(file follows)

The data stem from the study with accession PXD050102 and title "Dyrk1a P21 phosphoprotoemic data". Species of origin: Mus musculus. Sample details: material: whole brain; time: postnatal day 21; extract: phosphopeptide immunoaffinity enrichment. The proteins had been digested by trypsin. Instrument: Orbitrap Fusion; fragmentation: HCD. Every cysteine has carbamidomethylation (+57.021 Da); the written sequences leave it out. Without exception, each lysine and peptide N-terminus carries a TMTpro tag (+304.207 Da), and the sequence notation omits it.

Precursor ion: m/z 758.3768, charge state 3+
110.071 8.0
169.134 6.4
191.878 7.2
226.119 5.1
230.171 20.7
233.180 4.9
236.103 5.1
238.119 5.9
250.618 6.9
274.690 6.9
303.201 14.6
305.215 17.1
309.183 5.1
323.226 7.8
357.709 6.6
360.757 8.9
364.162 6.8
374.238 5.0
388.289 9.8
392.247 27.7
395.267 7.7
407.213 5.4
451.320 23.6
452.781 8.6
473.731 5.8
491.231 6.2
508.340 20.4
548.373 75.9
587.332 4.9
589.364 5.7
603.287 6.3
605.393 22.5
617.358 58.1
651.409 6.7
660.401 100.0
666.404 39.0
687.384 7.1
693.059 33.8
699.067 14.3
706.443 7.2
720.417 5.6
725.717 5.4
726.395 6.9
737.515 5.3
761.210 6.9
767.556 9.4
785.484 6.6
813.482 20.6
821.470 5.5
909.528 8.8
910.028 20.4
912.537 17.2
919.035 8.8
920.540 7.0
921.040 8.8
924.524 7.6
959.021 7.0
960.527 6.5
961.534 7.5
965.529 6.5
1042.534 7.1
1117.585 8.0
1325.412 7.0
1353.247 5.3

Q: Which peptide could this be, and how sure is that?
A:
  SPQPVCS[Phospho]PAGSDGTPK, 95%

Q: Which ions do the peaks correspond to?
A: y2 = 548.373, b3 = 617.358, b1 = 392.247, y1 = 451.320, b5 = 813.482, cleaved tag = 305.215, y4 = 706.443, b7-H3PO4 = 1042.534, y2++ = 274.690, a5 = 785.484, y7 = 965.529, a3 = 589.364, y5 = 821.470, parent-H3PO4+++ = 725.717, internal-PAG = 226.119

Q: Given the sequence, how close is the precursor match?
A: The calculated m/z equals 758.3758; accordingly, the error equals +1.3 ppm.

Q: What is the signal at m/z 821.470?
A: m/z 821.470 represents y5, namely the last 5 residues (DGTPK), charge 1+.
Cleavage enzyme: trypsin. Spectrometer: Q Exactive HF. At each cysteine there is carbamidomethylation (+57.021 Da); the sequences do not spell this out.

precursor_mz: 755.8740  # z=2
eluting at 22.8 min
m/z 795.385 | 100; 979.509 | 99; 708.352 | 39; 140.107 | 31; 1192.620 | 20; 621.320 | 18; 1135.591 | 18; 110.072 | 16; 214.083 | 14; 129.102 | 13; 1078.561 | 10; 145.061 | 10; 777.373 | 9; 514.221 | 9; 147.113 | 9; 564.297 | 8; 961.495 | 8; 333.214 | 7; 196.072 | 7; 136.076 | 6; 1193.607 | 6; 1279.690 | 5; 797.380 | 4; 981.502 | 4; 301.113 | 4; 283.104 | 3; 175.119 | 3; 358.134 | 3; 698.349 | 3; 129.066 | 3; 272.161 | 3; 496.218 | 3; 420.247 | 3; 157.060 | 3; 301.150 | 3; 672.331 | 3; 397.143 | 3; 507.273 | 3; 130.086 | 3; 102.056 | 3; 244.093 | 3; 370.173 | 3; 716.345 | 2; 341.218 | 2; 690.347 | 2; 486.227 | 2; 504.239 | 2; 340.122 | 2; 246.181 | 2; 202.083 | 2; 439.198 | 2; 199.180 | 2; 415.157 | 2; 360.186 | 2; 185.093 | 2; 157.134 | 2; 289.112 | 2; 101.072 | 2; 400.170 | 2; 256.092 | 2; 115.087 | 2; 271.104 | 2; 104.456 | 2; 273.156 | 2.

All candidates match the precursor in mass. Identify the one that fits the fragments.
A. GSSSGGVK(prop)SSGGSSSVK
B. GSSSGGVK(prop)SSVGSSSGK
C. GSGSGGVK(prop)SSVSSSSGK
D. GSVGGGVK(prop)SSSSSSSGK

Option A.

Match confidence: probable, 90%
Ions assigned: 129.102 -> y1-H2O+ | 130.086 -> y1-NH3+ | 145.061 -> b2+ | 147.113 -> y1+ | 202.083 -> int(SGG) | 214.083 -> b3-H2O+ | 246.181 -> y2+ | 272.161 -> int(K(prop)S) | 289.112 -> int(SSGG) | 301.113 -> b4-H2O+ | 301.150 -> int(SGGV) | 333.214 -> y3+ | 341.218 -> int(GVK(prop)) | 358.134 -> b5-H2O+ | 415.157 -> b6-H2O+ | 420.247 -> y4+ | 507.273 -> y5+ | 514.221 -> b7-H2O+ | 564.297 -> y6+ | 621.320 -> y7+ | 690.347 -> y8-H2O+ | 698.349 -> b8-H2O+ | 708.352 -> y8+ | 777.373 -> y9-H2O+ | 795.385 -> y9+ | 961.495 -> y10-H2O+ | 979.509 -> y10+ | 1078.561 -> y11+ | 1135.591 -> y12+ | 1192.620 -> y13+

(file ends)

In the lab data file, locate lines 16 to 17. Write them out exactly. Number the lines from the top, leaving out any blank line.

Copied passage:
323.226 7.8
357.709 6.6